Editor's Note: Michael O’Hanlon specializes in national security and defense policy and is senior author of the Iraq, Afghanistan, and Pakistan Index projects. You can read more from him on the Global Public Square.
By Michael O'Hanlon – Special to CNN
Mitt Romney gave a good foreign policy speech at the Citadel in South Carolina today. It was a serious and well-delivered set of remarks and amounts to one more reason to expect that an upcoming showdown between him and Barack Obama could be quite competitive and close! The speech was not too specific on most matters as to be easy to dissect, but a few reactions did occur to me:
- Governor Romney's adamant opposition to defense spending cuts was somewhat surprising. It raises the stakes for him as he proposes how to reduce the deficit through other approaches, as it will be hard enough to get out of our fiscal mess even if every major part of the budget makes some level of proportionate contribution. This position is especially hard to reconcile with the classic GOP stance against any and all tax increases, unless Romney envisions a fundamental overall of the tax code that could increase revenues without raising rates.
- Within the subject of defense, his focus on shipbuilding and missile defense were interesting. The latter is a Reaganesque position that plays well to GOP crowds, though it is worth noting that Obama, even after curbing the missile defense program somewhat, is still spending more on it each year than Reagan did in his day (after adjusting for inflation). The shipbuilding emphasis is somewhat surprising given its specificity ("we should build 15 ships a year instead of 9") but probably pretty smart. Not only will it play well in key naval states with electoral importance like Virginia, but more importantly it addresses the challenges posed by Iran and China and conveys a sense of strength without raising fears that Romney is looking for more nasty ground campaigns like those in Iraq or Afghanistan. Still, it adds to the budget problem.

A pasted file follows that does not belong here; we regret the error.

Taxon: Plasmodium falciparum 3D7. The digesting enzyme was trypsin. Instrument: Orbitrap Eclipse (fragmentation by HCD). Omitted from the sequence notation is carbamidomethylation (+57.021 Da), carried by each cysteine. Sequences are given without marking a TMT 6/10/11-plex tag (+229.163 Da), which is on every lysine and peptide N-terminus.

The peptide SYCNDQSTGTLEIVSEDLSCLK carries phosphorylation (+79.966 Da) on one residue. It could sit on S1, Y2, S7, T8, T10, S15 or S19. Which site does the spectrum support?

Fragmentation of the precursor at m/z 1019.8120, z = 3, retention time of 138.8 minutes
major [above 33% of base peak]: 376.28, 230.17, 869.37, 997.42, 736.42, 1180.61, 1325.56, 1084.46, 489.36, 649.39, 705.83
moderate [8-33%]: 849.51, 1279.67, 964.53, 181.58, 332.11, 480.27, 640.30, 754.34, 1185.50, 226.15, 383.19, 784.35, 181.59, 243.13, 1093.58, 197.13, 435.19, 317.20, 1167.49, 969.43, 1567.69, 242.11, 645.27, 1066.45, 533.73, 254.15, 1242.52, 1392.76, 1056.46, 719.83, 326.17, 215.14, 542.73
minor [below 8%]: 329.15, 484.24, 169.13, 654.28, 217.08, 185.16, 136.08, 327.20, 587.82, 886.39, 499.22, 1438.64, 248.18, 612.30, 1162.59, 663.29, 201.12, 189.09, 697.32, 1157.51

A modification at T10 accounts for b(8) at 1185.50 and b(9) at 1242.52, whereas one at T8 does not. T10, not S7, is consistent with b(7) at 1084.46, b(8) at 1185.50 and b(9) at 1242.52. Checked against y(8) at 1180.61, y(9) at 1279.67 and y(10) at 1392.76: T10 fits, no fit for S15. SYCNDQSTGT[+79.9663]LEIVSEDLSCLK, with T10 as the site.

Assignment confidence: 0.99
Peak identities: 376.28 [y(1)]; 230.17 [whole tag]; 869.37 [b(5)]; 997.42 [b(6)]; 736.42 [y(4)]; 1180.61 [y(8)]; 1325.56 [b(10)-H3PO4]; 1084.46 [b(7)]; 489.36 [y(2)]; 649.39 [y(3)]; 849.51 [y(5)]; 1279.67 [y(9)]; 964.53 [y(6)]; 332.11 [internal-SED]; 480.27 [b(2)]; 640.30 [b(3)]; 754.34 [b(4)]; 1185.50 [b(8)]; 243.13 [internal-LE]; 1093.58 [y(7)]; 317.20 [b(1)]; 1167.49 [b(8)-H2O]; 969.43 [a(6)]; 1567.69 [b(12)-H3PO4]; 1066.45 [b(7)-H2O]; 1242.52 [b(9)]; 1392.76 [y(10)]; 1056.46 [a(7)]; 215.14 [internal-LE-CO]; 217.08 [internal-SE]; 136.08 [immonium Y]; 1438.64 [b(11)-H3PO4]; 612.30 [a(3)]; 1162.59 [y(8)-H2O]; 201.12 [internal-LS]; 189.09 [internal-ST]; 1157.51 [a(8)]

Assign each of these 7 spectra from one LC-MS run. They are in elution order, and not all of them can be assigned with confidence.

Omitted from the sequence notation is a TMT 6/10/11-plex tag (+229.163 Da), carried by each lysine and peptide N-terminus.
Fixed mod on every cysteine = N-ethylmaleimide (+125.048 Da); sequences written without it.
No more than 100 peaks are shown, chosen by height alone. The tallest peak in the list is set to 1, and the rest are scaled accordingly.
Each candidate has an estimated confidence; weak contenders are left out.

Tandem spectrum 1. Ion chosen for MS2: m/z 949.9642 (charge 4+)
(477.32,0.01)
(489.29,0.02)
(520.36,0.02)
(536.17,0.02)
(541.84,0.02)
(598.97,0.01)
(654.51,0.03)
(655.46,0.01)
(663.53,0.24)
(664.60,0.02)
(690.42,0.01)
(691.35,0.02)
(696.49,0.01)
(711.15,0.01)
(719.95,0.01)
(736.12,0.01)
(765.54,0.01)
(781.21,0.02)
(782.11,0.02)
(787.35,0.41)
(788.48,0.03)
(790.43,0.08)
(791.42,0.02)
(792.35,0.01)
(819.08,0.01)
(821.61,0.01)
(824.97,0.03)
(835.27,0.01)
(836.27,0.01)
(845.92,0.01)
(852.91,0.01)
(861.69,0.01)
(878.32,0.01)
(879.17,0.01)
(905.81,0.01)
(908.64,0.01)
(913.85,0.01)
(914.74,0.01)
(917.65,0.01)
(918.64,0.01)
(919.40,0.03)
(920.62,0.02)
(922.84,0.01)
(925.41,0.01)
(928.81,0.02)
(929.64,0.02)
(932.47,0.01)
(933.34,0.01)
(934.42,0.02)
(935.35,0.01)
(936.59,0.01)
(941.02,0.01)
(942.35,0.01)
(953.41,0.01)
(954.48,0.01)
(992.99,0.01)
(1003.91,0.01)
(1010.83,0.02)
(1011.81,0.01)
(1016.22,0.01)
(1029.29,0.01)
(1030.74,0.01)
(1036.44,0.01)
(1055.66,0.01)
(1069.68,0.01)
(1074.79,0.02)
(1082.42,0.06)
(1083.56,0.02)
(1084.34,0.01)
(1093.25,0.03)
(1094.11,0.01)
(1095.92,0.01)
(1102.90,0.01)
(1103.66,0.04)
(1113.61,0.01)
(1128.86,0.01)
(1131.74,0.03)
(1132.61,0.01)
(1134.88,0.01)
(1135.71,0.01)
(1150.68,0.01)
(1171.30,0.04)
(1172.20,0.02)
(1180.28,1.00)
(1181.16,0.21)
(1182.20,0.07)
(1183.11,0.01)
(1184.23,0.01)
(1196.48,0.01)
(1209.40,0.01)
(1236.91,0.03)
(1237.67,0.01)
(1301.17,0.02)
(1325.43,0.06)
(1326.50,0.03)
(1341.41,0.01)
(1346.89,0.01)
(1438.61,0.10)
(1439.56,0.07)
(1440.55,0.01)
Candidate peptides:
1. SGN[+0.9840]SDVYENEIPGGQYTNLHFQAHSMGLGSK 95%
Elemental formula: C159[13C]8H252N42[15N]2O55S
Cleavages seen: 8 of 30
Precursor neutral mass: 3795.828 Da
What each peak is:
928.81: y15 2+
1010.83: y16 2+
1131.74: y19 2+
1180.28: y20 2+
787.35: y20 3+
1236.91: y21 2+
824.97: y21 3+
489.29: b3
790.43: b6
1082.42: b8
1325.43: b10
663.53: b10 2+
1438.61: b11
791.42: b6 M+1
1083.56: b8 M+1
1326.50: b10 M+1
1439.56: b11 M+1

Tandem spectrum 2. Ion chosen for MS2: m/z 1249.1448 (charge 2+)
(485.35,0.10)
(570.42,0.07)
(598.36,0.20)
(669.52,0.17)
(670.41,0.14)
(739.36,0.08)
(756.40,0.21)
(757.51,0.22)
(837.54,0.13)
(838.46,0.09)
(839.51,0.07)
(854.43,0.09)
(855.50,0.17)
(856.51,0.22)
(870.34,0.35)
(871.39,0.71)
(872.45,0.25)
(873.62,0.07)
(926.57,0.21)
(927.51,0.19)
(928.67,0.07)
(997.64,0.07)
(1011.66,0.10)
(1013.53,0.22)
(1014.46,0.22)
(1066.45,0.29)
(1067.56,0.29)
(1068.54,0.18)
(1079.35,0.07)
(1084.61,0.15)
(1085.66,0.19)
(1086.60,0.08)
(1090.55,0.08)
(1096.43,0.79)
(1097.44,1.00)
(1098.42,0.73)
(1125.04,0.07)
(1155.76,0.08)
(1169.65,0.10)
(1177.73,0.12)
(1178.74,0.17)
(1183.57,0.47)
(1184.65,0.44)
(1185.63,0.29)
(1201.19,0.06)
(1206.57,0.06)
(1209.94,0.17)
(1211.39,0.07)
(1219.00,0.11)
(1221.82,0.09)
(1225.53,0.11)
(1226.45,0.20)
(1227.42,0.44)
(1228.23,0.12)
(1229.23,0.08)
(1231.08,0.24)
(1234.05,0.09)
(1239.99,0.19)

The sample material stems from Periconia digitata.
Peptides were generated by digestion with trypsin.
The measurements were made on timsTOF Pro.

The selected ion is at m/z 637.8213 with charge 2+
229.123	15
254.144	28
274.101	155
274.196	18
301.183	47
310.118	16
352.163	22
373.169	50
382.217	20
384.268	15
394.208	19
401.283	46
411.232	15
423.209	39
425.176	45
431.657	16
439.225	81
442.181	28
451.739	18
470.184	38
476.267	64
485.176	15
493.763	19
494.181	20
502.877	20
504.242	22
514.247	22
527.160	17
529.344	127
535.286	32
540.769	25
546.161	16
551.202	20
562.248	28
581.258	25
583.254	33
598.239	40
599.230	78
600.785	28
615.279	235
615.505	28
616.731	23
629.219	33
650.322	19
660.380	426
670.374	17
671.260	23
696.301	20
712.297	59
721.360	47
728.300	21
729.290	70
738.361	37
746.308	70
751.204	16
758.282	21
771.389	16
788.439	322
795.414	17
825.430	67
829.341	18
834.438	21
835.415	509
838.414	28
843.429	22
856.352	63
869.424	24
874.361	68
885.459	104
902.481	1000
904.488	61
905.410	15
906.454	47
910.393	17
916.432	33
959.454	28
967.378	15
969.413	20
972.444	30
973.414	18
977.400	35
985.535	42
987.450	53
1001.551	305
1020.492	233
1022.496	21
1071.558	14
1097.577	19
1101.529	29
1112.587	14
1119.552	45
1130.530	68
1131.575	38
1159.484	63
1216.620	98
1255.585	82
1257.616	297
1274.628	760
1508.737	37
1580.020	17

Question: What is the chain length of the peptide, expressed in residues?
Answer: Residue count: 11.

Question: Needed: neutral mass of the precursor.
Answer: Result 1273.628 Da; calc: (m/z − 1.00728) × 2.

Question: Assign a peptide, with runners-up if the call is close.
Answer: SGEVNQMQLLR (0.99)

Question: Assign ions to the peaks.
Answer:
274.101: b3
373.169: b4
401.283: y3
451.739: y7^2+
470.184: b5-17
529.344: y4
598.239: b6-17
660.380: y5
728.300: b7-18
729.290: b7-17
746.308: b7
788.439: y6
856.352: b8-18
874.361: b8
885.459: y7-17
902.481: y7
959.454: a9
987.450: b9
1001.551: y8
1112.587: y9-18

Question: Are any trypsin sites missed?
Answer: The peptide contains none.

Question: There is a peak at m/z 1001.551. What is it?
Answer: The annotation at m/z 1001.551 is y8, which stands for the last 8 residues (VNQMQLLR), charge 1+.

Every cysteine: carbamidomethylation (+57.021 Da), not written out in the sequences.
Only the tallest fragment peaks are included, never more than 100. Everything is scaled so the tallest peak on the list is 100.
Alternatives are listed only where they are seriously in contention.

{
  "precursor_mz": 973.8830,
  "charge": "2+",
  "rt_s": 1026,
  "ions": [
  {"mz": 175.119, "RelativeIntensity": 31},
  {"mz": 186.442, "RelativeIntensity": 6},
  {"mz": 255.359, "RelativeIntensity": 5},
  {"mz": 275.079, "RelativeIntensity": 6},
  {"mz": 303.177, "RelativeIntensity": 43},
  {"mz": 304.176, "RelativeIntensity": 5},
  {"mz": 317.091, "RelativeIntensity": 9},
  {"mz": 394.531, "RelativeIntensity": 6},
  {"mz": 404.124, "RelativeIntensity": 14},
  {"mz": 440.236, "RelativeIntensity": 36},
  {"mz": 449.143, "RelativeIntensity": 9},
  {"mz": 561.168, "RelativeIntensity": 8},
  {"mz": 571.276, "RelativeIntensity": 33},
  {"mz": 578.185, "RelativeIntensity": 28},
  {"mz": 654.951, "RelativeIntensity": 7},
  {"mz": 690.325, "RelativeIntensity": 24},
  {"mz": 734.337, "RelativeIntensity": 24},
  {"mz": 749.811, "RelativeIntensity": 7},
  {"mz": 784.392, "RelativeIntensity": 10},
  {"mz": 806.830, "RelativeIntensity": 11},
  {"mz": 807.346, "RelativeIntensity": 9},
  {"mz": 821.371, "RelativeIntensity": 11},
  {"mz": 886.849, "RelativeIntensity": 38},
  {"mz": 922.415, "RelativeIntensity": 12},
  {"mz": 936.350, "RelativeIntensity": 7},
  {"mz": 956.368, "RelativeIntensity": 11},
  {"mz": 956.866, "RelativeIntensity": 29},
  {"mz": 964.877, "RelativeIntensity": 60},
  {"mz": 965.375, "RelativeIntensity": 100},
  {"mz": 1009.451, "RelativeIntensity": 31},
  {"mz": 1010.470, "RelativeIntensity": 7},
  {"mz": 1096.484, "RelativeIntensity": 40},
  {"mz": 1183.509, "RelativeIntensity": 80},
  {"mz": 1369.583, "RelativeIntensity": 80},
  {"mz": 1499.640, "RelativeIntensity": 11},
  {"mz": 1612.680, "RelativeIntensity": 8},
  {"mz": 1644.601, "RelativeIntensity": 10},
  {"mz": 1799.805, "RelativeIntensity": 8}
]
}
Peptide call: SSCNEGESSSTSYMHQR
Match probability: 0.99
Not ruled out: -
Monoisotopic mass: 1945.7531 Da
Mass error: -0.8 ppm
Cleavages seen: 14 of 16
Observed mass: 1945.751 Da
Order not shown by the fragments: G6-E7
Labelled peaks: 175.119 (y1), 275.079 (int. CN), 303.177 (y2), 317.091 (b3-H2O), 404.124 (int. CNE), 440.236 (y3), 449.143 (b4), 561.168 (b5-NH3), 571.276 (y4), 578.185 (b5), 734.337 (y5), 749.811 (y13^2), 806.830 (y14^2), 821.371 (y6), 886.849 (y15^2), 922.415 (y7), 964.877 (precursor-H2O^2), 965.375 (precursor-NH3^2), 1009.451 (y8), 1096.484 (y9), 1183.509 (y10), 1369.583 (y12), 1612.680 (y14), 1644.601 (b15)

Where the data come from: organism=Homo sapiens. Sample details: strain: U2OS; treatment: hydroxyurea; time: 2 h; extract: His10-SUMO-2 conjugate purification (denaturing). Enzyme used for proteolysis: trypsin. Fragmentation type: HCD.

- Romney's view that Obama is an apologist for the United States strikes me as unfair. I do not see this in the president's speeches or actions, personally, even after studying most of these speeches fairly intently.
- However, Mr. Romney is probably on somewhat stronger ground in suggesting that Obama has struggled to define a confident image of American global leadership. Obama does not favor American decline or multilateralism per se, but he has failed to articulate a clear view of this country's future role in a changing world of numerous new rising powers and that leaves him open to critique.
- More broadly, America's economic travails in the Obama era enormously complicate the current president's task of leading strongly and assertively. This is part of the reason that Romney's narrative about Obama's supposed lack of conviction about the exceptionalism of the United States may resonate. The economy is hardly all Mr. Obama's fault, clearly. But it is an iron and immutable law of American politics that incumbents are saddled with the economic record that occurred on their watch, so again, this part of the Romney message may have some legs.
- Romney's position on Afghanistan - that he would do a major review upon taking office, and not let politics intrude on his decisionmaking - sounds perfectly reasonable at one level. Indeed, it is. But more than anything, it is a smart political move. Romney knows the war is unpopular but also knows it would be imprudent to accelerate the scheduled U.S. troop drawdown there. So he is looking for an approach that allows him not to take any real stand on the matter for now. That reflects sound instincts in one sense, but of course it is a punt in another sense.
- Finally, the idea that it is unacceptable for Iran to have a nuclear weapon is a sure-fire applause line and like his predecessors, Romney has gone back to this conventional wisdom. Surely, no one except some Iranians favor Iran getting the bomb. The question, however, is what to do about it if our diplomatic and sanctions-based efforts fail. Was Romney suggesting that in such an event, he would bomb Iran's nuclear facilities? This is a question about which he may have to be more specific in the 13 months to come. And it may be a statement that he regrets making, someday, if elected president. Time will tell.
The views expressed in this article are solely those of Michael O'Hanlon.